The Council will also be paying serious attention to a number of West African issues in July. In the next few days the Council may respond to the worsening situation in Mali by adopting a resolution. Council members will also have an opportunity to draw on their experience from their May mission to Côte d’Ivoire when the Council is briefed by the head of the UN Operation in Côte d’Ivoire (UNOCI), Albert Gerard Koenders, on the Secretary-General’s latest report (S/2012/186) and starts negotiations on UNOCI’s mandate renewal. The Council will also get to re-visit the situation in Guinea-Bissau during a briefing by the head of the UN Integrated Peacebuilding Office in Guinea-Bissau (UNIOGBIS), Joseph Mutaboba. The briefing on the semi-annual report of the Secretary-General (S/2012/421) on the UN Office for West Africa (UNOWA) by its head, Said Djinnit, will provide an opportunity for Council members to discuss the overall situation in West Africa.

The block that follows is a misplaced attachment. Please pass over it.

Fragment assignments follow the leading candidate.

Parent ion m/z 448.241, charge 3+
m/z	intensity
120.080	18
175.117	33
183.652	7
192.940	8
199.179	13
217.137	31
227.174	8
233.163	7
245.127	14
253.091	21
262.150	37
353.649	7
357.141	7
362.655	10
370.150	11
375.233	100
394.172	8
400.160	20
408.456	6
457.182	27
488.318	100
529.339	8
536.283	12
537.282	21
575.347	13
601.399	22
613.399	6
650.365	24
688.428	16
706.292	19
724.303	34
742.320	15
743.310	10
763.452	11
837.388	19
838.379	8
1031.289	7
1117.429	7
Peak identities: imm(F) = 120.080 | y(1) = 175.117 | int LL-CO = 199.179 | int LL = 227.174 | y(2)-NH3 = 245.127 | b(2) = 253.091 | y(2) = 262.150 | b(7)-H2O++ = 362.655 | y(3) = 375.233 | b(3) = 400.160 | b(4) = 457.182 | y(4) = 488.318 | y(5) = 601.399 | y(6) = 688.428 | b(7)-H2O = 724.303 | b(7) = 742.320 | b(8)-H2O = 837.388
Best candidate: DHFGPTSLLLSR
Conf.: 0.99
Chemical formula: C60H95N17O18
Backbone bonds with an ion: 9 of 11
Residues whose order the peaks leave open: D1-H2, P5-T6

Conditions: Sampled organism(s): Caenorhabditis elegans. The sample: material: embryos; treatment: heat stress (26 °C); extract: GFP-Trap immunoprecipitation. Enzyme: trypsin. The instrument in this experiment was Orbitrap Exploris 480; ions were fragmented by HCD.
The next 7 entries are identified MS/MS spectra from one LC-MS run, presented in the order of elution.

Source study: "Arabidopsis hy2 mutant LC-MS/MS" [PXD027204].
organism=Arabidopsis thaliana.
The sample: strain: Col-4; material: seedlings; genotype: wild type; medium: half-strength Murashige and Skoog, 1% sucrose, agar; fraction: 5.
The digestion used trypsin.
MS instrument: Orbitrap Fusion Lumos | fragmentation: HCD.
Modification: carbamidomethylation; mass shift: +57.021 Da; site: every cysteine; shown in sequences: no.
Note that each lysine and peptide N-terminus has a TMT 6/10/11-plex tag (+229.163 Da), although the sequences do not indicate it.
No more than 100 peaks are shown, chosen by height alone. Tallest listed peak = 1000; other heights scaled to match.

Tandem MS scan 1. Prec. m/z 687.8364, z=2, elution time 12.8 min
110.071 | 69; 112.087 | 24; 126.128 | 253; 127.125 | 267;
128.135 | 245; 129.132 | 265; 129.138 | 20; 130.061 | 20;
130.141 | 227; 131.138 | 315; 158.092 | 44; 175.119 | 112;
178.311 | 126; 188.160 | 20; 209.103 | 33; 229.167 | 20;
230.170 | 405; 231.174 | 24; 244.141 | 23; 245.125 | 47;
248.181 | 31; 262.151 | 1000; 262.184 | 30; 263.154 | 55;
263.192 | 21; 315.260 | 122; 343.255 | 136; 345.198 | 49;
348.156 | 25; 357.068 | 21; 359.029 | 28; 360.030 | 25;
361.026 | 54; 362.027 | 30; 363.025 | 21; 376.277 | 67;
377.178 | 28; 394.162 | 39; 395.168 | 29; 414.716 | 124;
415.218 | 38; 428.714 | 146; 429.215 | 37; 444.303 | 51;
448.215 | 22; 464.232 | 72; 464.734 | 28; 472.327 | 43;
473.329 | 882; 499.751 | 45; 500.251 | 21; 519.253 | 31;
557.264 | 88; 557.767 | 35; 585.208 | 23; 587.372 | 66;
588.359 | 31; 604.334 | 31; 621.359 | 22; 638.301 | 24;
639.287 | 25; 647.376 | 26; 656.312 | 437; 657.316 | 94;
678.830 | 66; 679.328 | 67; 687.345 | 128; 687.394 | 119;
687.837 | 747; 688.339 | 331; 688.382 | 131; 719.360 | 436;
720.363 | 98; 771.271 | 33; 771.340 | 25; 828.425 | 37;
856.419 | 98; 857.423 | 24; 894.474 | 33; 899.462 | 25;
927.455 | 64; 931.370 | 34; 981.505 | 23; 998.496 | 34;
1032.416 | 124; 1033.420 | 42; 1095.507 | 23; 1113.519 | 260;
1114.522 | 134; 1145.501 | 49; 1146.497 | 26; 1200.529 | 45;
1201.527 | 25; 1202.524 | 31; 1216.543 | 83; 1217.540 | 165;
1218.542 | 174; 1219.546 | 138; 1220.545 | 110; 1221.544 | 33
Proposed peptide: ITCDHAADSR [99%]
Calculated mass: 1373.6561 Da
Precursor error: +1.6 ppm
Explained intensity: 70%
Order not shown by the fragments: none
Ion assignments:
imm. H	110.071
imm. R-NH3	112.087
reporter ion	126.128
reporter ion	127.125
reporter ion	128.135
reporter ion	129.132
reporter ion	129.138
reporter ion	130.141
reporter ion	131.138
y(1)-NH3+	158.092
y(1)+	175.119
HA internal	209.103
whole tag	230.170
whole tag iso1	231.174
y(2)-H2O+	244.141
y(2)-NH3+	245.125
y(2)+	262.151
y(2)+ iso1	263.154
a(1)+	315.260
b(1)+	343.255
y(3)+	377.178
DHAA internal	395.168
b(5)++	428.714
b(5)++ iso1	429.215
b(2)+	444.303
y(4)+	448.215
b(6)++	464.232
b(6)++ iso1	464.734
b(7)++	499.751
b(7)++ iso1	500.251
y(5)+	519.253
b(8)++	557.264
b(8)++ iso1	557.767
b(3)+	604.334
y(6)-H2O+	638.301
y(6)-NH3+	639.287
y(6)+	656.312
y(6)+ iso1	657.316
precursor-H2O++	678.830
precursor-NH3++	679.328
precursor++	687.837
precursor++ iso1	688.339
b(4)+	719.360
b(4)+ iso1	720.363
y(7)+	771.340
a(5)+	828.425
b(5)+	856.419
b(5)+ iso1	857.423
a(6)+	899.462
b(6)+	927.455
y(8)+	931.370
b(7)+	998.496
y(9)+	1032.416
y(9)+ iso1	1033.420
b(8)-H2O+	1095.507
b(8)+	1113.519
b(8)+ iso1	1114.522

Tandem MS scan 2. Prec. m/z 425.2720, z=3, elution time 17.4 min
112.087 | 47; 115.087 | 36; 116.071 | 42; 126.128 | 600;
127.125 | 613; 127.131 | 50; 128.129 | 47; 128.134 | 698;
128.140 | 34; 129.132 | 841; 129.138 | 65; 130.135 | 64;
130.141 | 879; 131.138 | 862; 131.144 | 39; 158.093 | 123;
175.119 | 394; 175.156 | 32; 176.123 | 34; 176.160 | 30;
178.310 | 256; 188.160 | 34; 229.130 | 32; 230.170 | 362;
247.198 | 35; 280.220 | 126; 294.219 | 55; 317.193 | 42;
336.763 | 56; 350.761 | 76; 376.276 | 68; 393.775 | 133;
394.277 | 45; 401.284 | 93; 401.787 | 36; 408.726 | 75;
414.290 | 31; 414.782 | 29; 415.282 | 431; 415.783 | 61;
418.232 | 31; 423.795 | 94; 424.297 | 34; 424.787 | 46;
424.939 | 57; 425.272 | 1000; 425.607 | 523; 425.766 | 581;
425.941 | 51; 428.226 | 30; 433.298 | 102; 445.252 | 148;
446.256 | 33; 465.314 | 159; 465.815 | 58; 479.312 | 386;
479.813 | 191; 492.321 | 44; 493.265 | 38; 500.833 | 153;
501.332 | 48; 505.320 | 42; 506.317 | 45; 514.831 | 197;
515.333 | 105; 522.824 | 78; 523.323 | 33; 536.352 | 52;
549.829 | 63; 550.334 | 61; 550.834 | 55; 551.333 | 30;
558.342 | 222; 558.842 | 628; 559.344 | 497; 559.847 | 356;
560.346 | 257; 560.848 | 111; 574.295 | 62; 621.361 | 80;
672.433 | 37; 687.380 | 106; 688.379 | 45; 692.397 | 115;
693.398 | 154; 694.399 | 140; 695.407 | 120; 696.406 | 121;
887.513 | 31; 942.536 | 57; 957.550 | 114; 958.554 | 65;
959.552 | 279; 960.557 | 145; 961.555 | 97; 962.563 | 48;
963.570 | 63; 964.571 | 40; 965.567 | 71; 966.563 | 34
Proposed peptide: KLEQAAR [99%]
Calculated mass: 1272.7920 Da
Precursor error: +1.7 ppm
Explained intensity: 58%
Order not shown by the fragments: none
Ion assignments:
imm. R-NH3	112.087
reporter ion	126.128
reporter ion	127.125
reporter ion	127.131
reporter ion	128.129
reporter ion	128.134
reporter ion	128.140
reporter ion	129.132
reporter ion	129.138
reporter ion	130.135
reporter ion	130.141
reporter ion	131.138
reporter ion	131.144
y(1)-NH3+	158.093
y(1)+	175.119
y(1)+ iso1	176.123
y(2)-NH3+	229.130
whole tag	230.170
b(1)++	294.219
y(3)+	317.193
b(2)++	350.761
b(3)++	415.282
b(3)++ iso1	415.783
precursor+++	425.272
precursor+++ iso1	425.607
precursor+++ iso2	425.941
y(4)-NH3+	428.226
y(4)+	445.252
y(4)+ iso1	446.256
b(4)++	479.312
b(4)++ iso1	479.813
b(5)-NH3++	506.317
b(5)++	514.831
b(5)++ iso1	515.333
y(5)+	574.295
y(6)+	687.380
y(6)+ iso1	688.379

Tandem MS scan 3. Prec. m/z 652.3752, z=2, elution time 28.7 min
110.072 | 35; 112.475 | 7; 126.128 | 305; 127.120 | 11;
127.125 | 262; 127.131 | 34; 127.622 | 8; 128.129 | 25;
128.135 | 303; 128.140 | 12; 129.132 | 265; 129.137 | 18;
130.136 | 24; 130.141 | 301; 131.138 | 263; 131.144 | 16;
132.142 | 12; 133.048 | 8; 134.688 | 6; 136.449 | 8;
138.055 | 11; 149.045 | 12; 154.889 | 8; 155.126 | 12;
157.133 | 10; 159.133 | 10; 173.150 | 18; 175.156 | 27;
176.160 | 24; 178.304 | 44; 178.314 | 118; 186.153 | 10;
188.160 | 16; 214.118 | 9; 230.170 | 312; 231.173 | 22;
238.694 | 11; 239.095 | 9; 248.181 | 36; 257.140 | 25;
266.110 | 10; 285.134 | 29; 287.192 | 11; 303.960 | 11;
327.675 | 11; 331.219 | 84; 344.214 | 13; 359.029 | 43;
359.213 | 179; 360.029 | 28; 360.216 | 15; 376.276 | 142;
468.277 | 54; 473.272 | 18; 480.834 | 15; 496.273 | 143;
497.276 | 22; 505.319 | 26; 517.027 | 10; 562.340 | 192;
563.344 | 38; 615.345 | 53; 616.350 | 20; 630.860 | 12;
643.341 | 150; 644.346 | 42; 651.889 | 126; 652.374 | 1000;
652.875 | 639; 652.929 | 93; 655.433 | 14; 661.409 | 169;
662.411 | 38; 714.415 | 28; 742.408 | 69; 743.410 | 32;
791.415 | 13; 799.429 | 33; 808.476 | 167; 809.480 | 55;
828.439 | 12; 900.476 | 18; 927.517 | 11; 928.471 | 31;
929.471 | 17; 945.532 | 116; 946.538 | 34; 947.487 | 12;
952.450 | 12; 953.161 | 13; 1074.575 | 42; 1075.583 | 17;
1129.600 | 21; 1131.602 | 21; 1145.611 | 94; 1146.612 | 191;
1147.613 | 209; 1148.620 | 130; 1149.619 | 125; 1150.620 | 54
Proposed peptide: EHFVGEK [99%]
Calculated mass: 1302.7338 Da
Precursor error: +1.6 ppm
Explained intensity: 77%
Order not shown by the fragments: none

Other African issues that will come up in July include Somalia and Burundi. Ahead of extending the mandate of the Monitoring Group assisting the Somalia and Eritrea Sanctions Committee, Council members will have a briefing by the Chair of the Committee. Somalia is also in the “footnotes” of the July programme of work as there may be interest in having a briefing on the status of the transitional process. The Council will also be briefed on the UN Office in Burundi (BNUB) early this month.
As usual, there will also be a number of Middle East issues. The quarterly Middle East debate is scheduled for 25 July. In addition, there will be regular briefings on Libya, Yemen and the implementation of resolution 1701 which called for the cessation of hostilities between Hezbollah and Israel. There will also be a briefing on Iraq by the head of the UN Assistance Mission in Iraq (UNAMI) Martin Kobler, and consultations on a resolution to renew the mission’s mandate. Adoption of this resolution is scheduled for 25 July.